It has taken just under a year for Real Madrid to ignore the partnership agreement signed with Tottenham last August and to launch a barrage of friendly fire towards north London as they attempt to facilitate a summer deal for Gareth Bale.
‘Operation Bale’ is in full flow as the Spanish giants look to capture the double player of the year, with Madrid president Florentino Perez desperate to bring the Welshman to the Santiago Bernabeu as the club’s big-money signing this summer.
And Spurs are furious that, thanks to Real’s dirty tricks, they now have to strap in for a rocky transfer saga that is likely to continue until the window closes in September.
It started when Perez publicly praised Bale and claimed that he was “born to play” for the club, while Madrid legend Zinedine Zidane spoke in glowing terms about the 24-year-old.
Then his agent, Jonathan Barnett, popped up mysteriously on a local Madrid radio station, much to the surprise of Tottenham executives, given his close relationship with Spurs chairman Daniel Levy.
Now the assault on Bale is in full flow, with more than ┬ú30 million set to flow in to Madrid’s ‘Bale fund’ from the sale of Gonzalo Higuain to Napoli.
On Tuesday, Marca claimed that Bale had told Tottenham that he wants to leave and agreed a six-year contract to move to the Bernabeu, with the newspaper providing blow-by-blow accounts of meetings featuring Perez, Barnett and Jose Angel Sanchez, the Spaniards’ general director.
Spurs are not surprised by reports that Bale’s representatives met with Real on June 25, given that there have been numerous discussion between all three parties over the last 12 months.
What has annoyed the Londoners are claims that Bale has handed in a transfer request, that he has agreed a deal with Madrid and a switch to the Benabeu is all but a fait-accompli.
As it stands, that is simply not true.
For all the hype in Spain – and despite Real’s public campaign aimed at convincing their supporters that they can land Bale this summer – Tottenham remain relaxed about the situation and are adamant that their star man will not be sold.
Levy has communicated that to Perez – and to other suitors, including Manchester United – several times and has the backing of Spurs’ owner, Joe Lewis, to offer Bale a contract worth more than ┬ú150,000-a-week.
Madrid’s certainty that they can sign the winger is perhaps a legacy of the drawn-out saga of last year that eventually saw Luka Modric swap north London for the Spanish capital. Spurs are still considered, both domestically and in Europe, as a club who sell their best players.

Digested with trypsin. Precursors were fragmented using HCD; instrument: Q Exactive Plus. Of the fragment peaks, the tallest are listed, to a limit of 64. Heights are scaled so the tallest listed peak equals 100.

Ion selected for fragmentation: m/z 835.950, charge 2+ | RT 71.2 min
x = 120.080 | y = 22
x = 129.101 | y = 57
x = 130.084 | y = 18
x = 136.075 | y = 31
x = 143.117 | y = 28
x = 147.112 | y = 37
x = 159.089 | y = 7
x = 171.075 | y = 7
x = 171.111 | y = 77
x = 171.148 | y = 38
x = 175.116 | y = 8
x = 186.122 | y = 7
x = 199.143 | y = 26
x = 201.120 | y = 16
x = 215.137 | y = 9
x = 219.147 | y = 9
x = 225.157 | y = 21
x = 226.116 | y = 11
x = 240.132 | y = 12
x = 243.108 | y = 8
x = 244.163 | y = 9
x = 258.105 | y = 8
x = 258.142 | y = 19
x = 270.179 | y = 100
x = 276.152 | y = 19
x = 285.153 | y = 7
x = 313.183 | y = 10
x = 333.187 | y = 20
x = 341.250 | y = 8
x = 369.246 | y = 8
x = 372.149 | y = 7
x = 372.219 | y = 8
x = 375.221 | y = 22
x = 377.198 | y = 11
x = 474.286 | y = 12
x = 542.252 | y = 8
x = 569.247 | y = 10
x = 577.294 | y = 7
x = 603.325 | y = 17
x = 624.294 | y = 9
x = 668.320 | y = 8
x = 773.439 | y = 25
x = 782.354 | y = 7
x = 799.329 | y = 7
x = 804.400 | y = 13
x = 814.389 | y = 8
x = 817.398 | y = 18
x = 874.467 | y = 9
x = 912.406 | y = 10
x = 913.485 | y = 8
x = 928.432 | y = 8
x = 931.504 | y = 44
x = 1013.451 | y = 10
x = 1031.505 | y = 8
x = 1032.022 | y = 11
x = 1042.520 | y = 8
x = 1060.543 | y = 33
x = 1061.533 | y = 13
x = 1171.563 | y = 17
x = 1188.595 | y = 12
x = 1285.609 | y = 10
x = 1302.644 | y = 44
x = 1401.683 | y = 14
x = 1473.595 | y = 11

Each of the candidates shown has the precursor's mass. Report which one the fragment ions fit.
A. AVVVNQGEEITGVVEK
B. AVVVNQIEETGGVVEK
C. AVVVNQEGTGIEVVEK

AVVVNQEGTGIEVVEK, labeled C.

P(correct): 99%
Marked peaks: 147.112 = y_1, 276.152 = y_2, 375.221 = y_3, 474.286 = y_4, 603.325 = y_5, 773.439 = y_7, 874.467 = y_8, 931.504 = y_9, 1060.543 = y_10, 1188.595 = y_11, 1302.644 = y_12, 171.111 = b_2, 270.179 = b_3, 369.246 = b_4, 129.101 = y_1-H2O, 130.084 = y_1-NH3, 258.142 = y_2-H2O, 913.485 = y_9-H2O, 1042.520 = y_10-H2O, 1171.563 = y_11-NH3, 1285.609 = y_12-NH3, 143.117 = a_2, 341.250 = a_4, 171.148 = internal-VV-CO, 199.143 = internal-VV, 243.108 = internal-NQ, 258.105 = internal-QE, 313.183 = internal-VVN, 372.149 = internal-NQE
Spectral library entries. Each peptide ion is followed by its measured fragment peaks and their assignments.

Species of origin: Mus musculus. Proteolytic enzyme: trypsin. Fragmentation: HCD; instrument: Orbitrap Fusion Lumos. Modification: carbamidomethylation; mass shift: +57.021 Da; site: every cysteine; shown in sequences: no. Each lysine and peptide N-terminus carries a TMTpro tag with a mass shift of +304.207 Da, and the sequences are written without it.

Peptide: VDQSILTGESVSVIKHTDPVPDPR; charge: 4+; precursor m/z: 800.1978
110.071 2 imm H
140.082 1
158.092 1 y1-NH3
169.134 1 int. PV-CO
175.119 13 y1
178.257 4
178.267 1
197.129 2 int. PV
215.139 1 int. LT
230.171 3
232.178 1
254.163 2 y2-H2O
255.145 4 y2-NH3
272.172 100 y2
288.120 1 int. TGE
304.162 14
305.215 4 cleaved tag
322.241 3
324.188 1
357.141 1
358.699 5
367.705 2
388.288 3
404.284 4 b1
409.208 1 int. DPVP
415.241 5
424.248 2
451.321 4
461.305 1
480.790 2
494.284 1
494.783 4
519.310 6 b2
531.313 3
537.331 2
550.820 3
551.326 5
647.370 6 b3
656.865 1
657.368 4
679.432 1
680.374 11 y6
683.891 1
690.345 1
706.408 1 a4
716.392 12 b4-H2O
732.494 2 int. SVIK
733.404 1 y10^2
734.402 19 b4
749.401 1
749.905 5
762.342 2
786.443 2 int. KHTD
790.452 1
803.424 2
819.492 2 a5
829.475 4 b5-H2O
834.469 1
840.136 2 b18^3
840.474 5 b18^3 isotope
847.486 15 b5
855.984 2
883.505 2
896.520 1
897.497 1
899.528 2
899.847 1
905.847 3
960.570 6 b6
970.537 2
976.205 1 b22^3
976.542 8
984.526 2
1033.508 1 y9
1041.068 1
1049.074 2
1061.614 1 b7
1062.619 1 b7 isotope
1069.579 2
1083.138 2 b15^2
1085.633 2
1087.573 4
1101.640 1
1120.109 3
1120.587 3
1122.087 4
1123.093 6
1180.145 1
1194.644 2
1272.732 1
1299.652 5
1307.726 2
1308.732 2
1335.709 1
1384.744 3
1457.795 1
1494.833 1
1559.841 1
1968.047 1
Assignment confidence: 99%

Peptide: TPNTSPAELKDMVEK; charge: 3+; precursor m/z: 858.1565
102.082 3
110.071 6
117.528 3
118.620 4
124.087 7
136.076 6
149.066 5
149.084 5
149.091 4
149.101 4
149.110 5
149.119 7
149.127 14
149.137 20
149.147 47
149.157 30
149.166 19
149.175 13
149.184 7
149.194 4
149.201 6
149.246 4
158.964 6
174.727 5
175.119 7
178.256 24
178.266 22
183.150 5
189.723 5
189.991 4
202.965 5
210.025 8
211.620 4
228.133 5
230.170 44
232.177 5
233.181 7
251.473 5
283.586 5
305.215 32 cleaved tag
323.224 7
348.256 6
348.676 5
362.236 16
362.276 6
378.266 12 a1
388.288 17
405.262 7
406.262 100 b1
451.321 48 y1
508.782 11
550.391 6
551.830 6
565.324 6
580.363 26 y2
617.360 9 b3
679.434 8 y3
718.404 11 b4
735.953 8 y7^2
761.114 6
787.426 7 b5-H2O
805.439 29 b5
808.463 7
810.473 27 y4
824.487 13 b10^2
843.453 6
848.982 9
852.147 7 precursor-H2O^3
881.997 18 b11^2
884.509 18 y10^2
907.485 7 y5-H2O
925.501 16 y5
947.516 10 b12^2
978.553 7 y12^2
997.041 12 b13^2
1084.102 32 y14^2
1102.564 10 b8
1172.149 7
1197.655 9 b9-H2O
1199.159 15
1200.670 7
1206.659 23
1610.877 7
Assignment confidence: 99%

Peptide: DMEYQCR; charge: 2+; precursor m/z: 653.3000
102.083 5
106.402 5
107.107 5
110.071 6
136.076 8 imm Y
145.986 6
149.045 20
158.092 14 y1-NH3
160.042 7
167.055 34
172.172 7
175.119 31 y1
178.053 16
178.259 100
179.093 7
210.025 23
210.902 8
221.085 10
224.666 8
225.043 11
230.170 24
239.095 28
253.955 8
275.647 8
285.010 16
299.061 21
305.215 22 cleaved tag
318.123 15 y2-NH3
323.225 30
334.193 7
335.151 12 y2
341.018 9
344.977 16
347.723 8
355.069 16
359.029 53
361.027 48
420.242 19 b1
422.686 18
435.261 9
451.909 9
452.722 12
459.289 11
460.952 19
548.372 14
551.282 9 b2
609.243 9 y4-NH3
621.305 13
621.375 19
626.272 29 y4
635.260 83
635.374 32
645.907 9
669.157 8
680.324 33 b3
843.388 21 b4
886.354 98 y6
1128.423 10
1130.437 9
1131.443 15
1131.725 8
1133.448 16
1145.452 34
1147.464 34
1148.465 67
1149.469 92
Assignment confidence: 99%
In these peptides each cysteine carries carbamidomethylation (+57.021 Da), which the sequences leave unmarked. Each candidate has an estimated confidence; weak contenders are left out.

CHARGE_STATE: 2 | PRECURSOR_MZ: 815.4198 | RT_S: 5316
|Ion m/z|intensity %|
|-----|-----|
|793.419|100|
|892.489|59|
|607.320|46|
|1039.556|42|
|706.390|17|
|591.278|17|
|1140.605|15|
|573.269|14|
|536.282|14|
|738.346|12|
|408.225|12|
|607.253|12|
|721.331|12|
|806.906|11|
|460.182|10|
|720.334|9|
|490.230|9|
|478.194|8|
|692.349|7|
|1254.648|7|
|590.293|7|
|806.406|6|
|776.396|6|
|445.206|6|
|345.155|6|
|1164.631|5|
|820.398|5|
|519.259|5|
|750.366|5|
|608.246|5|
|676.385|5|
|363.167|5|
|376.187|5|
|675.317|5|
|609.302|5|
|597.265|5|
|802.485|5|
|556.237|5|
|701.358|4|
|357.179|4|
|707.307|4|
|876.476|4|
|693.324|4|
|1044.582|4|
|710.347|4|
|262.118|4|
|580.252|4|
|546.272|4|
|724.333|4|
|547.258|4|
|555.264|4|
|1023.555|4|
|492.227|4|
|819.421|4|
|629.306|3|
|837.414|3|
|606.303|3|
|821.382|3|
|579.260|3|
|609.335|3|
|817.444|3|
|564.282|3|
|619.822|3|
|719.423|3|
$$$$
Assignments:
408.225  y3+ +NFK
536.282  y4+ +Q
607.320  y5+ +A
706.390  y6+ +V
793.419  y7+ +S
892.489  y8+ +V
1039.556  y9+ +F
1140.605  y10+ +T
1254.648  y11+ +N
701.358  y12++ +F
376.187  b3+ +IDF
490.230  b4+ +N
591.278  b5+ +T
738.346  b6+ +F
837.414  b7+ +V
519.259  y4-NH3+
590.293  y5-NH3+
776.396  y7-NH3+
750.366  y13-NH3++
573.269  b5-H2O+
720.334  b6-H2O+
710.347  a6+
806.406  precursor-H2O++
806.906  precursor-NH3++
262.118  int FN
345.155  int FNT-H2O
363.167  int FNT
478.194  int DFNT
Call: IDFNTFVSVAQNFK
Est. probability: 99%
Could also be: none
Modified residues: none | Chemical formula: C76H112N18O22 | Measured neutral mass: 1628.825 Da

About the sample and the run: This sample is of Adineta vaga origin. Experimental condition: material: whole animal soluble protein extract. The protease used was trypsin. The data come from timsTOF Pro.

Their place in the food chain seems to be well established given the way in which partnership with Madrid has panned out. It is like the special relationship between the United States and the United Kingdom – with Tottenham desperate to join the big-hitters but regarded as little more than an afterthought by those on the top table.
But if the Spanish club learned anything from the Modric episode, it was that Levy is one of the toughest negotiators in the business and, when he says that Bale is not for sale, he means it. Just as he did when Chelsea tried – and failed – to sign Modric in 2011.
It would take an enormous bid – in excess of the world record ┬ú80m that Real Madrid paid to sign Cristiano Ronaldo in 2009 – for Tottenham to even consider parting with Bale this summer.
In their favour is the fact that the Welshman still has three years left on his contract at White Hart Lane and is more than happy to stay at the club for one more season.
Bale developed a strong relationship with manager Andre Villas-Boas as he scored 31 goals in all competitions last season, while influential figures including his father believe that his career would be best served by staying at Spurs next season.
Unlike Modric or Dimitar Berbatov before him, Bale is not the kind of character to kick up a fuss, while his appearance in Tottenham colours in multiple marketing campaigns does not suggest a transfer to La Liga is imminent.
As far as Spurs are concerned, they will not change their minds, whatever Madrid throw at them. A deal for next summer, when Bale turns 25, has always seemed a far more likely scenario and Tottenham would be willing to enable the attacker to pursue his “dream” should Perez meet their asking price then.
For now, though, the Spanish club certainly appear to be winning the PR war, exciting their fans with their pursuit of one of the best players in Europe and all the while forcing Spurs on to the back foot.
While there is respect between the two clubs at boardroom level, the very public nature of Real MadridÔÇÖs courting of Bale is causing tensions to rise – and it will only get worse as ‘Operation Bale’ continues.